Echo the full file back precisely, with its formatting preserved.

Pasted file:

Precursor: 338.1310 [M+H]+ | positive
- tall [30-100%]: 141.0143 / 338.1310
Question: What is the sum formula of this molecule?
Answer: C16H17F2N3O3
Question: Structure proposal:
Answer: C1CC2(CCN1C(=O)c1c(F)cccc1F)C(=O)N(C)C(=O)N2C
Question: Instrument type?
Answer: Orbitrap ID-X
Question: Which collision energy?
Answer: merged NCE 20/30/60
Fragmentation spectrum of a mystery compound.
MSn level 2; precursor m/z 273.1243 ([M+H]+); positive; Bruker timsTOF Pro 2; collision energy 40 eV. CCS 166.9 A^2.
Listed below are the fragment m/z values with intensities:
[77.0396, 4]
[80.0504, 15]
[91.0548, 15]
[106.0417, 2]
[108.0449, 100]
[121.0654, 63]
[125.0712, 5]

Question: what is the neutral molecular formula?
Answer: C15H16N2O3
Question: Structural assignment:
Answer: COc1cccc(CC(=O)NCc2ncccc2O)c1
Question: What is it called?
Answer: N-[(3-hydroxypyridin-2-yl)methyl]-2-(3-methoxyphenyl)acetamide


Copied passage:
Precursor: 338.1310 [M+H]+ | positive
- tall [30-100%]: 141.0143 / 338.1310
Question: What is the sum formula of this molecule?
Answer: C16H17F2N3O3
Question: Structure proposal:
Answer: C1CC2(CCN1C(=O)c1c(F)cccc1F)C(=O)N(C)C(=O)N2C
Question: Instrument type?
Answer: Orbitrap ID-X
Question: Which collision energy?
Answer: merged NCE 20/30/60
Fragmentation spectrum of a mystery compound.
MSn level 2; precursor m/z 273.1243 ([M+H]+); positive; Bruker timsTOF Pro 2; collision energy 40 eV. CCS 166.9 A^2.
Listed below are the fragment m/z values with intensities:
[77.0396, 4]
[80.0504, 15]
[91.0548, 15]
[106.0417, 2]
[108.0449, 100]
[121.0654, 63]
[125.0712, 5]

Question: what is the neutral molecular formula?
Answer: C15H16N2O3
Question: Structural assignment:
Answer: COc1cccc(CC(=O)NCc2ncccc2O)c1
Question: What is it called?
Answer: N-[(3-hydroxypyridin-2-yl)methyl]-2-(3-methoxyphenyl)acetamide